Friday, October 24, 2014

2015 Vets - The dog groomer and the Judge

Friday Oct 25, 2014
A couple with over 10 years of dog grooming and pet shop operation experience shared with me their grooming situation.

"Vets are making good money compared to groomers," Jim Mandalay said. "In one practice, the vet bills are not less than $200/customer. In another practice, they are over $500/customer. My grooming charges are $60 and I take at least 2 hours to groom one dog!"

"The pasture is always greener on the other side," I said. "There are vets who charge less than $100/customer," I named one practice that advised blood tests and even weekly blood tests for ill dogs. 

"With blood tests compulsory at the first clinic, at $140/blood test, the bill would be more than $200/customer," I said. "The customer can always go to another vet and there are over 60 vet clinics in Singapore nowadays!"

"The other vet also charges high fees," Jim laughed. Jim knows about vet charges as he transport pets to the clinic for treatment, charging $100/trip. His wife would do the grooming while he would answer calls and do the transport. In Singapore, competitors charge $10 for dog transport and $60 for grooming. So, Jim said that he could not increase the costs as that would drive customers to the arms of another groomer.

"Proximity and convenience are what the dog owner wants," I said.
"There is no loyalty from the customers," Jim and his wife were exhausted from so many years of grooming and the great difficulty in retaining a Singaporean receptionist.

In Singapore, the receptionist would be young ladies. They would work for a few months and change jobs or find a downtown office with lots of colleagues to work. Not content with being a receptionist in a small pet shop. So, the couple had to work by themselves. Or close shop.

"How about selling puppies?" I asked as they used to sell puppies. With puppy sales, they can retain clients as groomers.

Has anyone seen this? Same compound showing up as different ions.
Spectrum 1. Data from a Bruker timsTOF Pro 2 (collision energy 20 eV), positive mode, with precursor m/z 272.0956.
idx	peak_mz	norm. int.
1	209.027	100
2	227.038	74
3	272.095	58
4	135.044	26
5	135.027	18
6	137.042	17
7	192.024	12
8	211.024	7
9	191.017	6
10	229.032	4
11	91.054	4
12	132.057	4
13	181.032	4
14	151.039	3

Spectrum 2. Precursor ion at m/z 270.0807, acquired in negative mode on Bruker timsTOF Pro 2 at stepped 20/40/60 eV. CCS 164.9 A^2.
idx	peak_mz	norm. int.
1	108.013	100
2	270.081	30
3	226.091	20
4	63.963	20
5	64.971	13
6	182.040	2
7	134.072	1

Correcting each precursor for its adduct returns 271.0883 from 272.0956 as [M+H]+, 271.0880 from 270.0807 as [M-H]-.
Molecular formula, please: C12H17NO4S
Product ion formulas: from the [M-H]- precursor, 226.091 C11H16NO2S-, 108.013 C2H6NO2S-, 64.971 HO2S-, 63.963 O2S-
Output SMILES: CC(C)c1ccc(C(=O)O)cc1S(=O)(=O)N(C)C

"No, no," Jim said. "The consumer is now well protected with one year's return policy. That is the lemon law."

"Are you sure?" I asked. "In one year, the puppy can be returned to the Seller with money back? A person can buy a new car and can return it back within one year if there is a defect?"

"Yes, yes," Jim said authoritatively as regards puppy sale.
Jim related his personal experience. He sold a poodle some years ago with a sales contract between the husband buyer and himself.

"After one year, the wife phoned me to ask what compensation I would give her as the poodle had become 2 inches taller than the standards stated in breeders' books and had changed to a lighter colour."

The Buyer brought the case to the Small Claims Court and Jim had to attend the hearing.
"The judge dealt with the case although the complainant was the wife who was not the one signing the sales contract with me!" Jim said. 
"It is up to the judge as he has the power," I said. "Maybe the wife is family. Who knows what the the judge based his decision upon. Did you win the case? After all, you were not selling a pedigree dog for dog shows but a pet quality dog. The coat colour could fade or darken when the dog grows older."

"Poodles have different shades of brown," Jim said. "But the judge does not know it. Photos were submitted by the wife as evidence! She even had an expert witness to testify for her as regards the standard height of a poodle! Another pet shop owner!"

"Was the expert witness paid by her?" I asked.
"No, no," Jim said. "That poor fellow had to close his pet shop to attend the hearing! He was suppoenaed by the court to attend the hearing. No need for this woman to pay him. That was the price of him voicing his opinion on the height of what a poodle should be as an adult dog!"